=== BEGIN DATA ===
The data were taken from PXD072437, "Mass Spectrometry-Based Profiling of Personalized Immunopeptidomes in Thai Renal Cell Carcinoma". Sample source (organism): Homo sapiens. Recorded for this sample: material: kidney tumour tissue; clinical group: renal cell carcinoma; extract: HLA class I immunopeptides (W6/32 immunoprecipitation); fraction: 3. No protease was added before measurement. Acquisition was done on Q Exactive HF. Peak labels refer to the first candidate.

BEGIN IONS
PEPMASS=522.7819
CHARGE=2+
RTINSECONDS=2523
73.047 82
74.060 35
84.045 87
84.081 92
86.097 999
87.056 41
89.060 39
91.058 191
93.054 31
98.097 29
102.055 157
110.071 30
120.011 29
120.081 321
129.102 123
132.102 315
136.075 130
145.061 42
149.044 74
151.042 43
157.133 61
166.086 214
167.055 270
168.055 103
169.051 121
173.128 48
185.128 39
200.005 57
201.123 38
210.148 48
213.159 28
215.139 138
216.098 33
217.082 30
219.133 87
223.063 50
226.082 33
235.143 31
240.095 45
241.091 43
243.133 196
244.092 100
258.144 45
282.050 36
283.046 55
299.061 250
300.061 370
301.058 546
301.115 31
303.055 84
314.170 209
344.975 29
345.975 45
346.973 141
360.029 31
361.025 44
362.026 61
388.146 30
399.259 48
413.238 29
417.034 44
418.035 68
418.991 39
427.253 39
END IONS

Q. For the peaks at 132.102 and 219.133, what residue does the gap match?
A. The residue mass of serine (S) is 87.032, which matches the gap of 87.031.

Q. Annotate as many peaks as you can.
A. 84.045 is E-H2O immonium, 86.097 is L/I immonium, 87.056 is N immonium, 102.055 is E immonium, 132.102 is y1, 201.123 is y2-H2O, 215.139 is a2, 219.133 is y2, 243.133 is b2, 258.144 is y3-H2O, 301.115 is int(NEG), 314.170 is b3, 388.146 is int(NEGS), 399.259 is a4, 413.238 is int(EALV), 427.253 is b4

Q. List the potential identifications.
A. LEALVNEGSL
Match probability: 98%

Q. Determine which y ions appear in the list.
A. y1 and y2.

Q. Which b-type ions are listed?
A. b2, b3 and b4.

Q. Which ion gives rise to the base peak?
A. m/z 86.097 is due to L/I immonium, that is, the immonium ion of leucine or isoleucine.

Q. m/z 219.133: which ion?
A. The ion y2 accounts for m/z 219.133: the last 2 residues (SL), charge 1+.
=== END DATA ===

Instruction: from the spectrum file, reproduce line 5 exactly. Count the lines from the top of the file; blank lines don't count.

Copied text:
RTINSECONDS=2523